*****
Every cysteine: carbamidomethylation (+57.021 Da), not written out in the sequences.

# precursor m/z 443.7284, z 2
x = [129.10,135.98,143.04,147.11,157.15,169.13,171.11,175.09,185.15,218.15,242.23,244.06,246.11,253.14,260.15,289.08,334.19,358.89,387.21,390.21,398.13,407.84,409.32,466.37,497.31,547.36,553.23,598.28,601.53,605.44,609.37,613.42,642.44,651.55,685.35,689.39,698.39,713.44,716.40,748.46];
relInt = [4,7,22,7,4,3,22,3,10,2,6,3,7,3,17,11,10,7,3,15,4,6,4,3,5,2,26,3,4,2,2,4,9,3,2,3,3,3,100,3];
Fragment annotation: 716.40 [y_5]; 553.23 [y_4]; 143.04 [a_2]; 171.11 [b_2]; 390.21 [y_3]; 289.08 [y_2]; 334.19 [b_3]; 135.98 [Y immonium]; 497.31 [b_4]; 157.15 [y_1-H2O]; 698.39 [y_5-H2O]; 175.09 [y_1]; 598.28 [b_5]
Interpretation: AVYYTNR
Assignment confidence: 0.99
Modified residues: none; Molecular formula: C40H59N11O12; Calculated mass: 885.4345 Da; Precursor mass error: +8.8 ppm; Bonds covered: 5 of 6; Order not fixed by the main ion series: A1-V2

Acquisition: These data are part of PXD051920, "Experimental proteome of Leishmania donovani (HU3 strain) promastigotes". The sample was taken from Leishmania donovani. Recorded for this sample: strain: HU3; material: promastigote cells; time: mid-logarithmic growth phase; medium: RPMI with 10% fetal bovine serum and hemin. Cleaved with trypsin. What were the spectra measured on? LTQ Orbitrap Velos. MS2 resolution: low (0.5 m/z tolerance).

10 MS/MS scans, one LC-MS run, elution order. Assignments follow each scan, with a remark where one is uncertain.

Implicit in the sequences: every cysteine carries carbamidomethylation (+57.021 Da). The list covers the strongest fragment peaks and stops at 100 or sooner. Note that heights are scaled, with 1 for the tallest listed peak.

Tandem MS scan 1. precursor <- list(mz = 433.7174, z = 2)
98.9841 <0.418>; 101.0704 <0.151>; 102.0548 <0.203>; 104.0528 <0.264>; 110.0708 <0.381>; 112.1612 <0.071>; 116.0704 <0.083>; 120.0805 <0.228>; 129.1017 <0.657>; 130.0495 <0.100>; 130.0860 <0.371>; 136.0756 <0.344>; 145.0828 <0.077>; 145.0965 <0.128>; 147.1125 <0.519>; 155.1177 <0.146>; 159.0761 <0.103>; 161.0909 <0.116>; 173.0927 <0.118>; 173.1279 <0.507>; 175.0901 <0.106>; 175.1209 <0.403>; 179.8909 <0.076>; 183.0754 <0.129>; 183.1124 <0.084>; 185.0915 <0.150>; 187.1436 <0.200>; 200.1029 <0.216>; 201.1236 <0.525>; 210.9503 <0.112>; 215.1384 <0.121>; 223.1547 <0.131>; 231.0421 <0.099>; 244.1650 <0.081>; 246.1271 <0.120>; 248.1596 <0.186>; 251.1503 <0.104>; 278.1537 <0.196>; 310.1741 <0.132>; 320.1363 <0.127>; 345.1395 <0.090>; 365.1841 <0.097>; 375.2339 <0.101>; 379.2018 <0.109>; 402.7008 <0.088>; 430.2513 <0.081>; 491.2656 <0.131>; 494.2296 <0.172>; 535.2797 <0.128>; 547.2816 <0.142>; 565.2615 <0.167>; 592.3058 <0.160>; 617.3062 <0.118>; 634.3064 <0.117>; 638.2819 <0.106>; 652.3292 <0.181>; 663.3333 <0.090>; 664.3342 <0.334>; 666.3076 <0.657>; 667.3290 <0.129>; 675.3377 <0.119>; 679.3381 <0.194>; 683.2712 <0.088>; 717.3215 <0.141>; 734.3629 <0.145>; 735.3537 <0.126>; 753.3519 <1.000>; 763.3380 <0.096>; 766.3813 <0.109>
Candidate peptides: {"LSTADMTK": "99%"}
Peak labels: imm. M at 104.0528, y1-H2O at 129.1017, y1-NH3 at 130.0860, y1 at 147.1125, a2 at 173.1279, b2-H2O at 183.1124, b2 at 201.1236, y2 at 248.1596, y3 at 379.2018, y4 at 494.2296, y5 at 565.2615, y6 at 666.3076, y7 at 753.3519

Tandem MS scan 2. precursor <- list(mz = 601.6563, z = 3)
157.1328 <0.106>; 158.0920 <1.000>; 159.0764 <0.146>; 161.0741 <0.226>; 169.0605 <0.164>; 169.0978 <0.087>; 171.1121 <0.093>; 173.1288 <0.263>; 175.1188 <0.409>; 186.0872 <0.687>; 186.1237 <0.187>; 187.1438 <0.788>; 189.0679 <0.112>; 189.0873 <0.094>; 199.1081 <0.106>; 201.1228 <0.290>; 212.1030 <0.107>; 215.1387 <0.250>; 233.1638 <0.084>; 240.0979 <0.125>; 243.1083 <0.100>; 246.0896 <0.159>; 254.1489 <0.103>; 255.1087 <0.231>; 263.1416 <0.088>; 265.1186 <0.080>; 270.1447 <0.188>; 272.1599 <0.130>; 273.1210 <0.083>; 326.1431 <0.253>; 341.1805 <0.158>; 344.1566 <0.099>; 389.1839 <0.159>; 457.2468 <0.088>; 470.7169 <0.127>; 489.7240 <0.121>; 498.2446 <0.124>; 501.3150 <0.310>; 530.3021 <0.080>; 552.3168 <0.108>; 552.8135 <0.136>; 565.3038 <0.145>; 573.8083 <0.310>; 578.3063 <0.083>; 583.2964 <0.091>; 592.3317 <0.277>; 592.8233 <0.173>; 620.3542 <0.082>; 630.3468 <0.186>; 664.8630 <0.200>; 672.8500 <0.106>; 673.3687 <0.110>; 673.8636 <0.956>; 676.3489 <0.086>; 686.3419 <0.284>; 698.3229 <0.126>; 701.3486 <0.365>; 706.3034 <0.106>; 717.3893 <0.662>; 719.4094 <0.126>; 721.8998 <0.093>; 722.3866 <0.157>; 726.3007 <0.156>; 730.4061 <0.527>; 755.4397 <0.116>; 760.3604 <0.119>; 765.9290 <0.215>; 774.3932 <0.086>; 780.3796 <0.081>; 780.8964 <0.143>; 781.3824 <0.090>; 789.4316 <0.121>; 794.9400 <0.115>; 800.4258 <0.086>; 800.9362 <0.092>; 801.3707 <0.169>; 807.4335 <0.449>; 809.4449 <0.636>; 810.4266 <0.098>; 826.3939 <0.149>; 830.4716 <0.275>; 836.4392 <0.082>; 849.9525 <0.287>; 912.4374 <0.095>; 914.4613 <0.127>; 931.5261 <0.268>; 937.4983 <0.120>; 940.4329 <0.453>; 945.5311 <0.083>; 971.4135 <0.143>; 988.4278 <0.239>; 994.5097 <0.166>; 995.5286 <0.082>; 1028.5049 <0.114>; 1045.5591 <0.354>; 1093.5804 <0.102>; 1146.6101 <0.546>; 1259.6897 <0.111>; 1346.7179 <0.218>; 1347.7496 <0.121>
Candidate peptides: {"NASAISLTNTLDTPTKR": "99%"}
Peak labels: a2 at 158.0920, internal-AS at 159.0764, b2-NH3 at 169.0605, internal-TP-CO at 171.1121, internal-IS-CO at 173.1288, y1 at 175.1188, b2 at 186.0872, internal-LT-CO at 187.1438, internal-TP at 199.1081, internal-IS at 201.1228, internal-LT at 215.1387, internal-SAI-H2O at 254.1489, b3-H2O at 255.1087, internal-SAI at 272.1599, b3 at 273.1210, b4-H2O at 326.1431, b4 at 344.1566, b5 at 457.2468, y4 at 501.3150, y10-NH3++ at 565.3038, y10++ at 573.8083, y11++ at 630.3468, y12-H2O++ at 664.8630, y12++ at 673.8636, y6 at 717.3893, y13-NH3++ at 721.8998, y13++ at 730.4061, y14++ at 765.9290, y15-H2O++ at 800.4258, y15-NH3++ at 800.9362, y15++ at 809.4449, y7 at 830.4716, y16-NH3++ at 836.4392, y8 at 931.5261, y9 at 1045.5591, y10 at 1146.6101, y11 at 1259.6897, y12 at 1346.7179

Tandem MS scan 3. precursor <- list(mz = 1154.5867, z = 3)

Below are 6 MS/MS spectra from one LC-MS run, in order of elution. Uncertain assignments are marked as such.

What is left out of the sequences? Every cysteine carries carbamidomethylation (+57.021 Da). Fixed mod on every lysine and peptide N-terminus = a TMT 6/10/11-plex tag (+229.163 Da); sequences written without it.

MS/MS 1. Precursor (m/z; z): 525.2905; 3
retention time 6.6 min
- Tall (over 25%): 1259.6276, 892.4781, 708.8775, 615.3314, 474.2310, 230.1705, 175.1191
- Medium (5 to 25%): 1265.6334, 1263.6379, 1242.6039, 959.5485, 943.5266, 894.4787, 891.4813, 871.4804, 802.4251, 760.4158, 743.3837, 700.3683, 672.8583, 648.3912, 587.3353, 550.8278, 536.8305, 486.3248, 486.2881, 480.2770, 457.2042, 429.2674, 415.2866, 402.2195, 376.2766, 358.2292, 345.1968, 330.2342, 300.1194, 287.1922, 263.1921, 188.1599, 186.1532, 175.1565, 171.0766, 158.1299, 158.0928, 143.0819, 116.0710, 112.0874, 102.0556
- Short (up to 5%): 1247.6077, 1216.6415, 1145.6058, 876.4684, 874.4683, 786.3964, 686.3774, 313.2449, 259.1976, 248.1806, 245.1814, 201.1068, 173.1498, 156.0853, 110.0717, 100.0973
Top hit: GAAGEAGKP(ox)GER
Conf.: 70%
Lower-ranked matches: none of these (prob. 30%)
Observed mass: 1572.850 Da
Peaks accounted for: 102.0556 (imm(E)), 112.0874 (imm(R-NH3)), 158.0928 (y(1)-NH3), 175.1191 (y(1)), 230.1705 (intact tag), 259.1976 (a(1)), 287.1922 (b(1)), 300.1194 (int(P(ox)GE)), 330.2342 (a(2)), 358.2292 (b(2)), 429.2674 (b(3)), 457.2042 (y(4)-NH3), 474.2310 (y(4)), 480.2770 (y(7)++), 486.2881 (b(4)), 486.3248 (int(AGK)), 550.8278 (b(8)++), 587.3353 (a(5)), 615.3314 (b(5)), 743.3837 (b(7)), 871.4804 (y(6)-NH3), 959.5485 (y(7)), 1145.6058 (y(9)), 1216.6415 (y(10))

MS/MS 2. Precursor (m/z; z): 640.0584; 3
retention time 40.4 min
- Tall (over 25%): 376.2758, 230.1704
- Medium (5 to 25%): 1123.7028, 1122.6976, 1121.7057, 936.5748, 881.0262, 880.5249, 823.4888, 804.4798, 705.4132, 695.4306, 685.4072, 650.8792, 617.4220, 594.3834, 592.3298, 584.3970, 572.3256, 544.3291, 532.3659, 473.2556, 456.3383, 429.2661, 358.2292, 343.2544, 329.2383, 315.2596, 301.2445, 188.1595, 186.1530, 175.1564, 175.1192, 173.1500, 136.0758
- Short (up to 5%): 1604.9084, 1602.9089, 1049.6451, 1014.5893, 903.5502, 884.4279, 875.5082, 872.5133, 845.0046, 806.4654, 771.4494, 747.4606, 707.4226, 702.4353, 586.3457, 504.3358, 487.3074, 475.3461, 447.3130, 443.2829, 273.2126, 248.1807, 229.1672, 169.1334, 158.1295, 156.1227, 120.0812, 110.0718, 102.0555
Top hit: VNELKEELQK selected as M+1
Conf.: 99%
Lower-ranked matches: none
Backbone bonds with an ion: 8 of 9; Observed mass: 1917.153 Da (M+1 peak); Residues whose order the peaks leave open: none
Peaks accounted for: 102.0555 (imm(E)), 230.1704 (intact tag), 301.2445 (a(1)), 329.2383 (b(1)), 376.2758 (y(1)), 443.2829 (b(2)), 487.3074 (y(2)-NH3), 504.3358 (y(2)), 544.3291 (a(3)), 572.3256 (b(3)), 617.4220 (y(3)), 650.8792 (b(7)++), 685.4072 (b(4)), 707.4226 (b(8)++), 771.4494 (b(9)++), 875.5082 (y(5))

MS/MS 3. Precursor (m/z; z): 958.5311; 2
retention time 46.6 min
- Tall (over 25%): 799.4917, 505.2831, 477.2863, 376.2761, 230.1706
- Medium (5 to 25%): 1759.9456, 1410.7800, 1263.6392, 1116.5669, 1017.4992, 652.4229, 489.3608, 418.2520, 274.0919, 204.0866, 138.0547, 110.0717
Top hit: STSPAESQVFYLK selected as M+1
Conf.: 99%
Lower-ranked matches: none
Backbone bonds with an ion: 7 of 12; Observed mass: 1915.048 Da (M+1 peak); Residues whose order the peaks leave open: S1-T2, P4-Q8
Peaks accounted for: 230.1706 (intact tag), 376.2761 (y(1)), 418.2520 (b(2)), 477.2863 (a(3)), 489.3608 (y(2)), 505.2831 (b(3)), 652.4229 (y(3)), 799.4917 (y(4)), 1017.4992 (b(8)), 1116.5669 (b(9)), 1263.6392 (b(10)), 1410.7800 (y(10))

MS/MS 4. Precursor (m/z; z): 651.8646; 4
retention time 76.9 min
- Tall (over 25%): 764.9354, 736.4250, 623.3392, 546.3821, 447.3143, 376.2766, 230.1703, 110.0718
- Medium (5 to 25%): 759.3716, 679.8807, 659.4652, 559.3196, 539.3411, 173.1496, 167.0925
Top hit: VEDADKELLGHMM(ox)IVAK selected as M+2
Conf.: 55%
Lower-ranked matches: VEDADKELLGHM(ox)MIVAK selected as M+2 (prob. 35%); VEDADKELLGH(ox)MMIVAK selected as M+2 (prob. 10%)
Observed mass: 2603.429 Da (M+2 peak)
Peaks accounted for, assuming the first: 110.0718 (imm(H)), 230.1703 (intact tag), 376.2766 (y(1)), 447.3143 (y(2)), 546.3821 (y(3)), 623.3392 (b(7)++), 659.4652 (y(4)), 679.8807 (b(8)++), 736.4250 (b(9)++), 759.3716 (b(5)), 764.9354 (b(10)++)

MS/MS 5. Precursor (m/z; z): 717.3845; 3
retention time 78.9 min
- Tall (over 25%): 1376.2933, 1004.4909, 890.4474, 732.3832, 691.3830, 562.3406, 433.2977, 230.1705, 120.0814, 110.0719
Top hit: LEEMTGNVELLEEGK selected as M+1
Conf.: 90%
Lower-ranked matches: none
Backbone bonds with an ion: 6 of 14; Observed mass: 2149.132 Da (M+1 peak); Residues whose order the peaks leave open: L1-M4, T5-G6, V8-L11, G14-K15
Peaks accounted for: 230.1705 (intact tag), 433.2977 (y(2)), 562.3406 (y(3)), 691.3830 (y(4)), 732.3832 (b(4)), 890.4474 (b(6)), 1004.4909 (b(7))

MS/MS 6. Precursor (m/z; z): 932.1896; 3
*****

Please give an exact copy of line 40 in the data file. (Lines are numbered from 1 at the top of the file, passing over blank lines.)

Lower-ranked matches: none